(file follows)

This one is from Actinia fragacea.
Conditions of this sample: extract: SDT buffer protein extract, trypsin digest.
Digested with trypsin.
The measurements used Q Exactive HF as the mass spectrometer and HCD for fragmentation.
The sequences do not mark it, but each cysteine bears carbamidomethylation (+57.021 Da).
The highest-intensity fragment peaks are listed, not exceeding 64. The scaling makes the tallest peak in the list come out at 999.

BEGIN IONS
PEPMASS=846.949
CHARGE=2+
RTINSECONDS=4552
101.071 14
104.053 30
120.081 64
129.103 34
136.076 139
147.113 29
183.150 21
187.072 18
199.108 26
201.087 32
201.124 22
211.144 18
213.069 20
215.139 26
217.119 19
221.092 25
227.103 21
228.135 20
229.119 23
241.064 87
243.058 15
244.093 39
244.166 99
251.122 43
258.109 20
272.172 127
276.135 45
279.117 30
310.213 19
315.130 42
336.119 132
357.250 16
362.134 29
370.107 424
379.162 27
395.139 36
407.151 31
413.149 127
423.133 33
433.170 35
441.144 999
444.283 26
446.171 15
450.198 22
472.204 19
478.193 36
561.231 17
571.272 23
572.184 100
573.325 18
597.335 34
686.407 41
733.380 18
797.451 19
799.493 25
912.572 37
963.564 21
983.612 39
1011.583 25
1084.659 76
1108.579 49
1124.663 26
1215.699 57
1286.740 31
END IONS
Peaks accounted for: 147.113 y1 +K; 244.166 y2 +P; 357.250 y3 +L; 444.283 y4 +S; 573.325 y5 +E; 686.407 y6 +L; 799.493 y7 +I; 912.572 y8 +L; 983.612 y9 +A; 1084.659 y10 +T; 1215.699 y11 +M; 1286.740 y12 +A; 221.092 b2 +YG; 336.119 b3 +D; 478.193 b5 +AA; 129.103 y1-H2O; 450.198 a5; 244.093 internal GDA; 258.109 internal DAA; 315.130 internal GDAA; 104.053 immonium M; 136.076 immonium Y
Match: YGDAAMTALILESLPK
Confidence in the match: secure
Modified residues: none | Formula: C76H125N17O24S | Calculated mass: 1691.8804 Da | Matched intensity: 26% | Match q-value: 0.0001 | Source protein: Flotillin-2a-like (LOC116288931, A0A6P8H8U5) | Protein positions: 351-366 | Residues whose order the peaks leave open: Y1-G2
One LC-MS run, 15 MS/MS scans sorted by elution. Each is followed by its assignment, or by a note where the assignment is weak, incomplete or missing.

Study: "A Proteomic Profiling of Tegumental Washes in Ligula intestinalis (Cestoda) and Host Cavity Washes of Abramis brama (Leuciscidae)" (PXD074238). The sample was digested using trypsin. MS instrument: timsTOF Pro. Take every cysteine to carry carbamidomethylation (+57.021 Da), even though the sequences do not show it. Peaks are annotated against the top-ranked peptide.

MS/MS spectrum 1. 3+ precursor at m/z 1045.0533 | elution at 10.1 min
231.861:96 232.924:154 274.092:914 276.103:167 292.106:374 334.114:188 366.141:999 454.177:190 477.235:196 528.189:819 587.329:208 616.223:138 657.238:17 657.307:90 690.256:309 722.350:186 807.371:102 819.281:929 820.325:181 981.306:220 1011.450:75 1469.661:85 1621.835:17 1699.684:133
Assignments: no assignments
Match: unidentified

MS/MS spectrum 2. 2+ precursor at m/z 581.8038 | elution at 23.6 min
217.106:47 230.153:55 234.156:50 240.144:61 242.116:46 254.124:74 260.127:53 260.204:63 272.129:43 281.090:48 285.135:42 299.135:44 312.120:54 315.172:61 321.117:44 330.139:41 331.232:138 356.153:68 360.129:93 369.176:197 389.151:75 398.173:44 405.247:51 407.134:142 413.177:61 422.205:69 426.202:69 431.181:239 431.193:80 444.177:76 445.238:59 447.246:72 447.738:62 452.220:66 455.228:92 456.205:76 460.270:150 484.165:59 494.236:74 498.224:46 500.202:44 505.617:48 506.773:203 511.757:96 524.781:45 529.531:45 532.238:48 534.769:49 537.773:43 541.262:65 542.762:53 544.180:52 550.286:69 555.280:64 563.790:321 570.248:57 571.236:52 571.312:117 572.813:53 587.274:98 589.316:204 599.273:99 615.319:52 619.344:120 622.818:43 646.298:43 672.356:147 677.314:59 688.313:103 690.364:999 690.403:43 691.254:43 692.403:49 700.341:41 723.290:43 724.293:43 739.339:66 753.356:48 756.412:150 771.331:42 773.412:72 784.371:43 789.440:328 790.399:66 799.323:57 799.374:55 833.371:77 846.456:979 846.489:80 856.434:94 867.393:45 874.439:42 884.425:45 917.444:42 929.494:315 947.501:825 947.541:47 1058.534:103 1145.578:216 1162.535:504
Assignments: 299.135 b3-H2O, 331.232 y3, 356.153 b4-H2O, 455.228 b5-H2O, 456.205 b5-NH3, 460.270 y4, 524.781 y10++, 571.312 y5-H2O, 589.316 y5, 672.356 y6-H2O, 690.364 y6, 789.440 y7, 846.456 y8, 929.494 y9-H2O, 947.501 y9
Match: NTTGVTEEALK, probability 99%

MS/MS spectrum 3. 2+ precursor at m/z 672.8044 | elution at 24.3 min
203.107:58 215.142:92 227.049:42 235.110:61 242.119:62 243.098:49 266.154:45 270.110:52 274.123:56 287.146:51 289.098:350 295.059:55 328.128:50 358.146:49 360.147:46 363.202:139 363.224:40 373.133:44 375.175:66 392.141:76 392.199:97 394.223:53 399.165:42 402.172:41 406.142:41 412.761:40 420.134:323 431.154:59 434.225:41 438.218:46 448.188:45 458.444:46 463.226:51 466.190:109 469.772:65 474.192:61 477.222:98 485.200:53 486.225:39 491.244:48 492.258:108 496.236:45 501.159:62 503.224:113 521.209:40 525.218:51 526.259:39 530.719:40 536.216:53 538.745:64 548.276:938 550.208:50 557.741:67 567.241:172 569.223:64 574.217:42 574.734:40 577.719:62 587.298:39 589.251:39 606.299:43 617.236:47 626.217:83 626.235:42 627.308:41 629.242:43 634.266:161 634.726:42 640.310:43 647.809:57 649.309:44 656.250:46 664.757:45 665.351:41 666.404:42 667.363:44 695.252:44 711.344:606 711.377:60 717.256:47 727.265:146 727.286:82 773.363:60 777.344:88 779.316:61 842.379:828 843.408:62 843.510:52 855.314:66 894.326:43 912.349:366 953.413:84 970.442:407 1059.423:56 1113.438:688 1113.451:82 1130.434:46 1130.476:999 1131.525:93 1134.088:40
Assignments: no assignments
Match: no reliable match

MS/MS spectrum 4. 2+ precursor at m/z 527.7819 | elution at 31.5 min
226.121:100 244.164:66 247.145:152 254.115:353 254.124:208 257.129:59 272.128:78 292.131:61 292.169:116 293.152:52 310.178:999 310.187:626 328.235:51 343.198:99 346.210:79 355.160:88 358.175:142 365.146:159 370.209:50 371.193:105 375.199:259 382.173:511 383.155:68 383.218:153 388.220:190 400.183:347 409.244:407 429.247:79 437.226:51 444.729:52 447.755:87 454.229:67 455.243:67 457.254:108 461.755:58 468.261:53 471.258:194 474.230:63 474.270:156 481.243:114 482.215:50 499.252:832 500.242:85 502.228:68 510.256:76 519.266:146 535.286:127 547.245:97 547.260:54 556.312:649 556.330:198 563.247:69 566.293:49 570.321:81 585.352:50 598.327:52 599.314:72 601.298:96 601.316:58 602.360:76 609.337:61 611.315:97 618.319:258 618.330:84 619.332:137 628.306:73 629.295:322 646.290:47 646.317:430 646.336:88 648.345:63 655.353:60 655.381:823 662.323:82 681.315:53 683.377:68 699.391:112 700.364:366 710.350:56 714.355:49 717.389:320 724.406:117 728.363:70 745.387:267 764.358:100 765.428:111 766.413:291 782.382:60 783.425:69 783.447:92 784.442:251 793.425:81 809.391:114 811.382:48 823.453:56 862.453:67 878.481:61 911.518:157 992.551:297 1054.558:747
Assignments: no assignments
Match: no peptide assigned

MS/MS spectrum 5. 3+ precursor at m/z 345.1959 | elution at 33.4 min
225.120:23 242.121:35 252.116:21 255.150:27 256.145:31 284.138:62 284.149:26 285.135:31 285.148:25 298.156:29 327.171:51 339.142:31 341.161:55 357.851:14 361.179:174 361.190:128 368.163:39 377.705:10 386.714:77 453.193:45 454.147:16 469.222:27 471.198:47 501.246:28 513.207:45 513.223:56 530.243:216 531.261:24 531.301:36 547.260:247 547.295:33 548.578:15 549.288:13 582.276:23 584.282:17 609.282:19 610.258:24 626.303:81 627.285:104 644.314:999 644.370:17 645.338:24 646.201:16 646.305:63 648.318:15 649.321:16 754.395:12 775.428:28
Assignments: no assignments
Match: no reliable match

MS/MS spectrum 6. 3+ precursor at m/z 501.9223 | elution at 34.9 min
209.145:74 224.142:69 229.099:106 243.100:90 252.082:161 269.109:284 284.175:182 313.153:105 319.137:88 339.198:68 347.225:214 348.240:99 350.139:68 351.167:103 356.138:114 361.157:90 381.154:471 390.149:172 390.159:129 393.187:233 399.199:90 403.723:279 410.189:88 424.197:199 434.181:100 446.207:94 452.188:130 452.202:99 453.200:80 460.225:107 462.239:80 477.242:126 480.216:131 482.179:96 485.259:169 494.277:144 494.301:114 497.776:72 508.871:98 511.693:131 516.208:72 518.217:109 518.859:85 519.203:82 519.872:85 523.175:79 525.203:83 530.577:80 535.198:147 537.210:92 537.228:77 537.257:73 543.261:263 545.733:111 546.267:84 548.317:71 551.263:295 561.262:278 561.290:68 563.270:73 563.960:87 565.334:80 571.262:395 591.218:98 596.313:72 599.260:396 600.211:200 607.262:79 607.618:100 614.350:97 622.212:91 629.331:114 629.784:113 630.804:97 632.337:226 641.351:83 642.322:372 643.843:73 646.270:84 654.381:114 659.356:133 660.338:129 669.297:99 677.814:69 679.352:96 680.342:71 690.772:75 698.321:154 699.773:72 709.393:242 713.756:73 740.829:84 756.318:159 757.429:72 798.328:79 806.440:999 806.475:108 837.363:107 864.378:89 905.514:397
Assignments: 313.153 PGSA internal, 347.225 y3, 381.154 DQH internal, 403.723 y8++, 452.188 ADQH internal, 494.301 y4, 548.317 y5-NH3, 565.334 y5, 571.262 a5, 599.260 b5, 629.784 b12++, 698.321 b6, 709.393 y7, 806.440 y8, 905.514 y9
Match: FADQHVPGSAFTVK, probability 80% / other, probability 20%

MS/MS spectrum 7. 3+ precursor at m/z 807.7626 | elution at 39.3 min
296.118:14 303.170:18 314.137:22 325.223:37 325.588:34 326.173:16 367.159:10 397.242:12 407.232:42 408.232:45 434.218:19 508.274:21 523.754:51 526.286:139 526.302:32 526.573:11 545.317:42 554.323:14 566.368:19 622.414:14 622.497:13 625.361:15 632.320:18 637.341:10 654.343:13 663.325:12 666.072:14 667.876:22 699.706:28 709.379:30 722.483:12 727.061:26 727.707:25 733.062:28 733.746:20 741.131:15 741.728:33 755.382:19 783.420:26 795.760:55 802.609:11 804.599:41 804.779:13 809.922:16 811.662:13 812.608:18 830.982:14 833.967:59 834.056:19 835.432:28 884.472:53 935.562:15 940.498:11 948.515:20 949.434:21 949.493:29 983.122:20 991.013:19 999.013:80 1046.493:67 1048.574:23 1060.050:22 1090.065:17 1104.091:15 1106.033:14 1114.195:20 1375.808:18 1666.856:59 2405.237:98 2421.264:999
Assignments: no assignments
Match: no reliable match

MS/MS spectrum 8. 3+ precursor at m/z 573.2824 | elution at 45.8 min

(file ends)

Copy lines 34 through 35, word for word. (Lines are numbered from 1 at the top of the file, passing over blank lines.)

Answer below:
251.122 43
258.109 20